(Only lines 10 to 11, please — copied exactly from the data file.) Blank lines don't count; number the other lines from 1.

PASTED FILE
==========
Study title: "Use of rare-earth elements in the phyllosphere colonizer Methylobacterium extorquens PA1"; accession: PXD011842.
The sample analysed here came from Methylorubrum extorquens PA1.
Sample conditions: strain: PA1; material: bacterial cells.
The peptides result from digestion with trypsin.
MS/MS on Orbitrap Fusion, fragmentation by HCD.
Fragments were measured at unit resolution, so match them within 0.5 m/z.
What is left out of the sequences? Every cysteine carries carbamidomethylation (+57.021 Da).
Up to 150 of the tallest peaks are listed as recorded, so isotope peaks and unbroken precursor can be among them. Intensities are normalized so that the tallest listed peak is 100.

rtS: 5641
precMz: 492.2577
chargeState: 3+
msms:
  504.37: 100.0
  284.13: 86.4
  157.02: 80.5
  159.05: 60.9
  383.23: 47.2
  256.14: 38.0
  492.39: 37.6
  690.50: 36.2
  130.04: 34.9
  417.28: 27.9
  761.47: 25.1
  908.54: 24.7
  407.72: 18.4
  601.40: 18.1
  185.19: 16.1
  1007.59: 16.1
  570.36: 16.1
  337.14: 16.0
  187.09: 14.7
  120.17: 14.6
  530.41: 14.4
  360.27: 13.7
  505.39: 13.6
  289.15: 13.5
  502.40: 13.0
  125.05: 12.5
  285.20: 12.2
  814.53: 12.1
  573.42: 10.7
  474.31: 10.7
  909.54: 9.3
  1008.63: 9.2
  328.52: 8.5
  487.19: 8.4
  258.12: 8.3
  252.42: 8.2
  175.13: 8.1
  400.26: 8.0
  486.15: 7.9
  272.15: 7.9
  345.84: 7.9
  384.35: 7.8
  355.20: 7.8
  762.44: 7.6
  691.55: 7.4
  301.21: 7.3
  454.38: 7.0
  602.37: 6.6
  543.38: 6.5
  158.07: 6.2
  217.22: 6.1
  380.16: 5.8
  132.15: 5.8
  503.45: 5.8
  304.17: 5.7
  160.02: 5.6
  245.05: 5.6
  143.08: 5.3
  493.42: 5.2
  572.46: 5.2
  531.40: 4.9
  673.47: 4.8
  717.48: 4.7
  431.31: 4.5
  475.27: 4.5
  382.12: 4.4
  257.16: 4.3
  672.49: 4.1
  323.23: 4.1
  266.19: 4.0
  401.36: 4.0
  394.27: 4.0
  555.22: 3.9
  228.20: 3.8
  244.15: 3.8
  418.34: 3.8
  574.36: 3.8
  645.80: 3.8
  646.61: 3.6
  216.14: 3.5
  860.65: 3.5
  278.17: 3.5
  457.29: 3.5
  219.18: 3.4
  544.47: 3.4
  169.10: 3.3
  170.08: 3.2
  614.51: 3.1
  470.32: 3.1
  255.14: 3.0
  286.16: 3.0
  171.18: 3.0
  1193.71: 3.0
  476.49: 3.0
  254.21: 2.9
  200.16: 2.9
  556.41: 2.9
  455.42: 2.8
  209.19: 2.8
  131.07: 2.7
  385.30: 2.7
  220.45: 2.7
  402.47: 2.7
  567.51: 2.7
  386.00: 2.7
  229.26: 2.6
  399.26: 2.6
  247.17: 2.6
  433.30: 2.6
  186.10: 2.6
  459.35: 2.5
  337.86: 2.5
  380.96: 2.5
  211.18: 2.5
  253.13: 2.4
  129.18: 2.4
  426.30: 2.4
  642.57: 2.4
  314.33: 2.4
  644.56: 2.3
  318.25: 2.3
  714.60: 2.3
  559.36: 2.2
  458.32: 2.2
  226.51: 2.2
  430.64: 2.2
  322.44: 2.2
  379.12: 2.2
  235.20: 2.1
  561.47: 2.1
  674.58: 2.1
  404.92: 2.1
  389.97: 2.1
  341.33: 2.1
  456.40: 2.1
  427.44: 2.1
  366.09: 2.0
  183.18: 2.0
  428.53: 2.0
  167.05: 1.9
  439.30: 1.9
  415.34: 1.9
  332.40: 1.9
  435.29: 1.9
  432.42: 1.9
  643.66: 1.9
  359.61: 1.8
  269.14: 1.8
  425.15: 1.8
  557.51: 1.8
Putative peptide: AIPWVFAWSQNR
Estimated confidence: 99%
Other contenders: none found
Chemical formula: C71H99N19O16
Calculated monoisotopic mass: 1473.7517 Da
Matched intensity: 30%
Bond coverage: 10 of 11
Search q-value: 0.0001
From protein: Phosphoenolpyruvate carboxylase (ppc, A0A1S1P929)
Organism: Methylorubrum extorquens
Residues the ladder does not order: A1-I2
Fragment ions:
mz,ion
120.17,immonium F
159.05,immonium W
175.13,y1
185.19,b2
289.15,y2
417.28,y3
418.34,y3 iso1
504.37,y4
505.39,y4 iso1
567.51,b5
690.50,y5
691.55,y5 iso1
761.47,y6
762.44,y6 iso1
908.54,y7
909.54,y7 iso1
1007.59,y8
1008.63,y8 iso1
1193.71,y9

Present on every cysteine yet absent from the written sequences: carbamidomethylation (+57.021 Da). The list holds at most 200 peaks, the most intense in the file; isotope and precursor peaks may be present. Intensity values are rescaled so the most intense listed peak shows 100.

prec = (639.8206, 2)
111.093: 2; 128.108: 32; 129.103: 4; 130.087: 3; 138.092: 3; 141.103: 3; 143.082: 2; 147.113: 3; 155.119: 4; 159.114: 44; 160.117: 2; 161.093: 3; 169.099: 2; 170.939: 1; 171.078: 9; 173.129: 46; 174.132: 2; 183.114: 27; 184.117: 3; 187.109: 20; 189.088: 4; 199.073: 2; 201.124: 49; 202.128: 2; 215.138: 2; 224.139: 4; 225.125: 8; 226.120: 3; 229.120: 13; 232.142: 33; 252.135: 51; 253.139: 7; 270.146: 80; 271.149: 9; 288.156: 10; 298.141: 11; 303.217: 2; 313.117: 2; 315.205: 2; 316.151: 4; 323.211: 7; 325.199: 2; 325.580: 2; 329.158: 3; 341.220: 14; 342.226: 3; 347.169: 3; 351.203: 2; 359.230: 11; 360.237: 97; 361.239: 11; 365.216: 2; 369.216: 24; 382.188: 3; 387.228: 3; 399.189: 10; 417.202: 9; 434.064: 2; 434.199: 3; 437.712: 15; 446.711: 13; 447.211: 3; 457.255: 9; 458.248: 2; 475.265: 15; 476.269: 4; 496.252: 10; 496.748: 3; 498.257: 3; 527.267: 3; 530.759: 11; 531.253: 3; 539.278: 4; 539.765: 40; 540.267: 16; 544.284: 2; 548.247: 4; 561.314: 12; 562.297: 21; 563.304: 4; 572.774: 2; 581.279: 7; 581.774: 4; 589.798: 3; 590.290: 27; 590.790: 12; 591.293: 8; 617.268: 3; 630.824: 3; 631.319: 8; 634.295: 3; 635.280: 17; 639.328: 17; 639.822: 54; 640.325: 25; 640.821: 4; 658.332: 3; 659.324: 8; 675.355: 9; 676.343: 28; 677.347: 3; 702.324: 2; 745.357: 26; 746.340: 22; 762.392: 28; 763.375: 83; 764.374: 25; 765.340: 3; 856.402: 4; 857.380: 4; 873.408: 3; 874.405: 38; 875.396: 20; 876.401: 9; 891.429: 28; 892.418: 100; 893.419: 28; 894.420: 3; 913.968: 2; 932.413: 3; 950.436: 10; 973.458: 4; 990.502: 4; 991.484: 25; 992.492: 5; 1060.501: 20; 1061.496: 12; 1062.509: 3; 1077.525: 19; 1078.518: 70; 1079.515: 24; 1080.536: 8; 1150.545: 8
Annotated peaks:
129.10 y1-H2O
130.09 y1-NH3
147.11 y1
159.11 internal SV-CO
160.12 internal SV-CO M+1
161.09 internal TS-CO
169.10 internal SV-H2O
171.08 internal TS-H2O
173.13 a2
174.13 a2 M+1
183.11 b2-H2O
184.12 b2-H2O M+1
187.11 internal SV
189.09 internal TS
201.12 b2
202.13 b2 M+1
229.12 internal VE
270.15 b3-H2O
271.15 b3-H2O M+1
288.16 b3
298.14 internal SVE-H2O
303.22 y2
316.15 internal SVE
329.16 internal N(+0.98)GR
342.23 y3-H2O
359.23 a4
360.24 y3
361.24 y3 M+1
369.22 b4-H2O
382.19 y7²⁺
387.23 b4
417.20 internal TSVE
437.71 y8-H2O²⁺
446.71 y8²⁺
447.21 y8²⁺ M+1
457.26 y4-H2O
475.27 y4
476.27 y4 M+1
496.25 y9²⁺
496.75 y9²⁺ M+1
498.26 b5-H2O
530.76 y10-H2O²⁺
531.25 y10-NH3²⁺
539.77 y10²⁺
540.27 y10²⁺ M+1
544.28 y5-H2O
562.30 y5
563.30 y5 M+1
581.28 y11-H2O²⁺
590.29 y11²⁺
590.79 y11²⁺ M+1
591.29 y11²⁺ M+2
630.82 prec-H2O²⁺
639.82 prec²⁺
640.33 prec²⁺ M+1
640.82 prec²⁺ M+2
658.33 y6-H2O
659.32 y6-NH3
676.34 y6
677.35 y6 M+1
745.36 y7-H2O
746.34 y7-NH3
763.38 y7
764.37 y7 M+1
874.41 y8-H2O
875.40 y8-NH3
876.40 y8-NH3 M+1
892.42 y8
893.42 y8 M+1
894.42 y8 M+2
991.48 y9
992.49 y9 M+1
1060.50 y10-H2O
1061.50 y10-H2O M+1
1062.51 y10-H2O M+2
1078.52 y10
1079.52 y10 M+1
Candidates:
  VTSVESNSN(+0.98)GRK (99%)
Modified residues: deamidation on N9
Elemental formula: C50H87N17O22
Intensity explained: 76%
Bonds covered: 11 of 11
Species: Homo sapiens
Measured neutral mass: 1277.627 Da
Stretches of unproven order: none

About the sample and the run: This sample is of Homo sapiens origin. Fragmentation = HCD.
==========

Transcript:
precMz: 492.2577
chargeState: 3+